Targeting the lower SECs in developing markets through mobile research

Teenagers and those in the lower socio-economic classes (SECs) of developing Asian countries may not have a lot of purchasing power now, but they do represent a rapidly growing market. This also means that for many  multinationals these groups provide key opportunities for growth in the region. To ensure that products and services are well-positioned to target these groups, it is important to understand their preferences by doing the relevant research.

With limited Internet penetration in many markets, targeting these lower SECs is typically a difficult task; running research online can be close to impossible, or unable to yield a representative sample. Hence, in many cases, we find ourselves turning to face-to-face interviewing instead. This method of recruitment is typically costly, time-consuming, labour intensive, and often logistically unrepresentative of the total market. Now, with increasing mobile Internet penetration in many Asian countries, we are finally presented with an opportunity to drastically change recruitment of these target groups using feature phones and low-tech smartphones.

In recent years, there has been a steady development towards research conducted on smartphones; devices with a capable processor and 3G accessibility enabling easy rendering of mobile Web surveys. But the mobile reality in the lower SECs is very different from what many of us are used to. Most people in these groups use slow feature phones with small screens and are connected through much slower 2G networks, severely limiting what’s possible with a typical device in 5–10 minutes.

At    SKIM,    we    explore    the    limits    of    what    is    possible    with    mobile    technologies in each market, using both basic and advanced methodologies. For developing countries, this means understanding which parts of the population we can reach with surveys on mobile devices and how this can help us increase the efficiency of our studies. Below, we discuss how our results in the area of mobile benefits testing on feature phones compare to those obtained through traditional face-to-face interviews and how we see mobile studies in these markets fitting in with the current research offerings.

Sample: Although we know that recruiting through traditional online methods and smartphones leaves us with a sample skewed towards higher SECs, in more recent work we’ve seen that recruiting only basic feature phone users leaves us with samples skewed towards lower SECs. To get a truly representative sample, we need to recruit across types of (mobile) devices. With mobile samples still being limited in many countries, it is important to carefully consider for each piece of research whether a mobile sample is the right way to go.

Design: Due to simple technical limitations of feature phones, we found we were unable to apply some of our best-in-class approaches to benefits testing. In order to make it suitable for feature phones, we had to deviate from standard approaches and get creative in engineering an optimal setup that gave us the needed reliability of results while keeping the survey short and easy. The key here is to strip the survey of all unnecessary components and focus on the essentials.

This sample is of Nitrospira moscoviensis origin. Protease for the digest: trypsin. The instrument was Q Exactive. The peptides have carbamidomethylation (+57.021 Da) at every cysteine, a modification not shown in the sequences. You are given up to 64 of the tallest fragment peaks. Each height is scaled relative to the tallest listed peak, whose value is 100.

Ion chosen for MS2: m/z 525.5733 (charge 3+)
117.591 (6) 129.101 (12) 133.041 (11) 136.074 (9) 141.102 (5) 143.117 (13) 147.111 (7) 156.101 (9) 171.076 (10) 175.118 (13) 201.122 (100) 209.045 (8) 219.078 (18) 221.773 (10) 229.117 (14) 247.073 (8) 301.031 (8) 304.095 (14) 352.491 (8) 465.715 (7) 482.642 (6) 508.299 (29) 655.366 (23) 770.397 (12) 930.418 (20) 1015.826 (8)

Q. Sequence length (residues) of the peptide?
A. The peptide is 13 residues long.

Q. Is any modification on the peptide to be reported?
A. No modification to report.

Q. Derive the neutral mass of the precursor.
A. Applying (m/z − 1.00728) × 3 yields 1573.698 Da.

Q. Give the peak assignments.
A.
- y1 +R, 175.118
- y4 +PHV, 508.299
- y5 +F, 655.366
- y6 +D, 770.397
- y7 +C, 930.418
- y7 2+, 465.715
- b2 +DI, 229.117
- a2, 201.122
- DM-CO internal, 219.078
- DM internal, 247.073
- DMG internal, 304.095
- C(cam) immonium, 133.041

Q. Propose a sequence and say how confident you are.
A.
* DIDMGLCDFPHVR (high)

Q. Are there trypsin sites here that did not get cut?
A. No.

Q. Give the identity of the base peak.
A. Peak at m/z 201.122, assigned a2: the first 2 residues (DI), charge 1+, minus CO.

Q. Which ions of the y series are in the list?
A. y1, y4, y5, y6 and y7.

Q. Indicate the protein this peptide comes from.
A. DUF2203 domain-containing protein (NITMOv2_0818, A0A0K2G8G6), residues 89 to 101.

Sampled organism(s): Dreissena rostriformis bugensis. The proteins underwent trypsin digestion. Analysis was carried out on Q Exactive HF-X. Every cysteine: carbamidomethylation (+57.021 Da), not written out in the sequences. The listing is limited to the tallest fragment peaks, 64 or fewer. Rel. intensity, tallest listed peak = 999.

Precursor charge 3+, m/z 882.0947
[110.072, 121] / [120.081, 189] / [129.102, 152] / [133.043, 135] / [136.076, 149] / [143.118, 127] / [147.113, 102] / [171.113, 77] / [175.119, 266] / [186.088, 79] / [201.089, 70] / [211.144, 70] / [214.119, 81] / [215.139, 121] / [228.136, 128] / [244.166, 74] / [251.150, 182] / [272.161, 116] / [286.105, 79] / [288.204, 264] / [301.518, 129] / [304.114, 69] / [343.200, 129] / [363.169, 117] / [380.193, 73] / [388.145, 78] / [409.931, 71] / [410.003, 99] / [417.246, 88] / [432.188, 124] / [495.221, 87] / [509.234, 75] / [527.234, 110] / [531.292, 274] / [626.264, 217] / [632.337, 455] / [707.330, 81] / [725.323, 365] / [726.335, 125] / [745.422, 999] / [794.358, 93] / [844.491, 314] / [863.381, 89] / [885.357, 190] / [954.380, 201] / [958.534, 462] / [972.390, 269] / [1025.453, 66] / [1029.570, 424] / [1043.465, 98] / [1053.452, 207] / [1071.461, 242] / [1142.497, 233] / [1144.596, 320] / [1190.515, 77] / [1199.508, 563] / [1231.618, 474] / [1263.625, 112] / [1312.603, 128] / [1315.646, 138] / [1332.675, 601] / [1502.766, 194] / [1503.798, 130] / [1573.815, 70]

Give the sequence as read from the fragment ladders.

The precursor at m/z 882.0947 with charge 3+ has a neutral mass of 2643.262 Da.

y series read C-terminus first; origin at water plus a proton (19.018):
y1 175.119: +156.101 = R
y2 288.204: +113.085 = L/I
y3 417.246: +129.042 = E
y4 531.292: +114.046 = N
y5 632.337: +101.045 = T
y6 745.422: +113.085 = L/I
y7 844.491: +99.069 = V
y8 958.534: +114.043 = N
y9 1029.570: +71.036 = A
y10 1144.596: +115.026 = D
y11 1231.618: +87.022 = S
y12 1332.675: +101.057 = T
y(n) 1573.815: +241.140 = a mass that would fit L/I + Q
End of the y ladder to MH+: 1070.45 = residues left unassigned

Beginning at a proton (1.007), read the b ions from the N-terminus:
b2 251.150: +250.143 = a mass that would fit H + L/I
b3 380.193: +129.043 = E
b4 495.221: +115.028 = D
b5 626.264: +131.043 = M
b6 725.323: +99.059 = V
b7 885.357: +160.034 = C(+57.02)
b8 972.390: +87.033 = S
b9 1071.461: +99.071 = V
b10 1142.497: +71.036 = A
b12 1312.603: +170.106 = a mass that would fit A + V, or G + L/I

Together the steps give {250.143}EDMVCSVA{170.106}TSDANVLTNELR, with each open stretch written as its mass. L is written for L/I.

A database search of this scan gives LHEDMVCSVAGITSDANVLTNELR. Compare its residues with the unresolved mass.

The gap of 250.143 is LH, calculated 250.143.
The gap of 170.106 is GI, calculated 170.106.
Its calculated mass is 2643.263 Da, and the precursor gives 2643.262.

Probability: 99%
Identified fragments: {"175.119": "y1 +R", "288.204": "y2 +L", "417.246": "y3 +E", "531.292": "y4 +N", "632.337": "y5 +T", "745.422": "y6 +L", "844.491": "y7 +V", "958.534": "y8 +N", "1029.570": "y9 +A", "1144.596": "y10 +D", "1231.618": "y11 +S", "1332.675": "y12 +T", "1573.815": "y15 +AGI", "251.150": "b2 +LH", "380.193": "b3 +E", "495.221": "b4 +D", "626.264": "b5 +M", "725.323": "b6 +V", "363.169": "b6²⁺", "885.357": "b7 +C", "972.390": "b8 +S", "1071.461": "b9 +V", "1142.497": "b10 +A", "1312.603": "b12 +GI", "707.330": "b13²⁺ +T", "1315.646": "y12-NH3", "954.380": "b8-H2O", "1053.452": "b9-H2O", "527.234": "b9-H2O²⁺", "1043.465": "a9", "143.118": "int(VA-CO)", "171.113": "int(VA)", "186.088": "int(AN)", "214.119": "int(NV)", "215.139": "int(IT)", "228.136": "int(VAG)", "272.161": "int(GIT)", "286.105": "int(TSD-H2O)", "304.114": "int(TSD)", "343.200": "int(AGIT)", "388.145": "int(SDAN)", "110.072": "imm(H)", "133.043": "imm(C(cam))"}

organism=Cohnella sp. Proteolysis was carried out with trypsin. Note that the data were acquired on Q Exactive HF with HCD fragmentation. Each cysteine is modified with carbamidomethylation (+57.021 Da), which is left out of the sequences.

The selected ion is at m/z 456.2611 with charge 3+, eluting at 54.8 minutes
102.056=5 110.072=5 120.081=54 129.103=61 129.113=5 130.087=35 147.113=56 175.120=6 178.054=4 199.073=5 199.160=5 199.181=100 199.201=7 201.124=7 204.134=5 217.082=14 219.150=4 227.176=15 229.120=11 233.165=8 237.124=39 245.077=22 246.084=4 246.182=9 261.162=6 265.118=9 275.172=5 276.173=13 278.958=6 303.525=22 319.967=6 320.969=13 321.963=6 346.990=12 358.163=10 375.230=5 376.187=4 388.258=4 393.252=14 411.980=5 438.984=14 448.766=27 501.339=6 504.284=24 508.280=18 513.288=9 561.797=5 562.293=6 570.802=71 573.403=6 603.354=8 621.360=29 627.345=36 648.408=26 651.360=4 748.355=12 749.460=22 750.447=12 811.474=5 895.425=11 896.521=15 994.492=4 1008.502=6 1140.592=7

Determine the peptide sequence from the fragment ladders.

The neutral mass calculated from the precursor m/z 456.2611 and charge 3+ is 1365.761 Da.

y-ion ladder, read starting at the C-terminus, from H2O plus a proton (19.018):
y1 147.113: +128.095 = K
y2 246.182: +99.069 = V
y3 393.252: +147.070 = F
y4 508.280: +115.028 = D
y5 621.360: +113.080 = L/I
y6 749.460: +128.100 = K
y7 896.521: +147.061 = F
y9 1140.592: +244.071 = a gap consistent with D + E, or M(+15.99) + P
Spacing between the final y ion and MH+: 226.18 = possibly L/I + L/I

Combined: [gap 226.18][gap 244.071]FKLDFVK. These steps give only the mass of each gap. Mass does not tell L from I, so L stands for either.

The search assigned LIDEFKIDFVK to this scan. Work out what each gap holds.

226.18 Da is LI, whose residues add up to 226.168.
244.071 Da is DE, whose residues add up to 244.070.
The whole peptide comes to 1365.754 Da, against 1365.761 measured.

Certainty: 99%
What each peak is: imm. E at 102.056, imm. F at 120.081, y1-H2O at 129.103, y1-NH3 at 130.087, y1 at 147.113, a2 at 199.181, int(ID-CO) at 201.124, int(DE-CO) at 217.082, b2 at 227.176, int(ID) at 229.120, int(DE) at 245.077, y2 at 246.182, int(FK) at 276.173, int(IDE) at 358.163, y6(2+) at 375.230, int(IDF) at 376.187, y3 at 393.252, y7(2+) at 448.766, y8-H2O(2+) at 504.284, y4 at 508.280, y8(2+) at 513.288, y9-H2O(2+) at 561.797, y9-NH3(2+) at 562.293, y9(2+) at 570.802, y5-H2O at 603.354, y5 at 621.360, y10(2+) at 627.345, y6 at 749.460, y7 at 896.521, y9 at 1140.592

Survey Length: Related to the point above, respondents typically have a shorter attention span when answering a survey on a mobile phone than on a laptop or a desktop, or when being interviewed face to face. When setting up research to be conducted on a mobile device, the survey needs to be limited to the questions that truly contribute to answering the business question, in order to avoid respondent fatigue. When you really need to ask a longer list of questions, splitting up the research into multiple parts and asking respondents to participate in the second (or third) part at their own convenience for an additional incentive typically leads to higher involvement. We saw up to 80% of respondents on feature phones continuing to participate in the second part if they had already participated in the first.

Cost and Timelines: Traditional face-to-face interviews are usually costly due to their labour-intensive nature and usually take a lot of time, as interviewers have to travel to the respondent, or vice versa. With mobile research, respondents can easily access the survey from their phones, and insights can be gained in half the time. The cost of hiring manpower is also significantly reduced, thereby making this form of research relatively more affordable when compared to traditional methods.

With its small screen sizes and shorter interview length, research on mobile devices is not yet able to replace longer, in-depth research in many Asian countries, but it still provides us with a new and useful tool for targeting lower SECs, especially when the objective of the research is to gain quick insights for swift decision-making.

Finally, as mobile Internet penetration currently differs strongly among countries in Asia, the extent to which mobile research can be used to replace traditional research also depends on the target market and target demographics. It is important to review the feasibility and costs of such a study on a case-by-case basis, taking into account the differences among countries in the region.

Authored by Robin de Rooij View Robin de Rooij's's profile on LinkedIn, Director Asia Pacific, Skim

This article was first published in the Q2, 2015 edition of the Asia Research Magazine.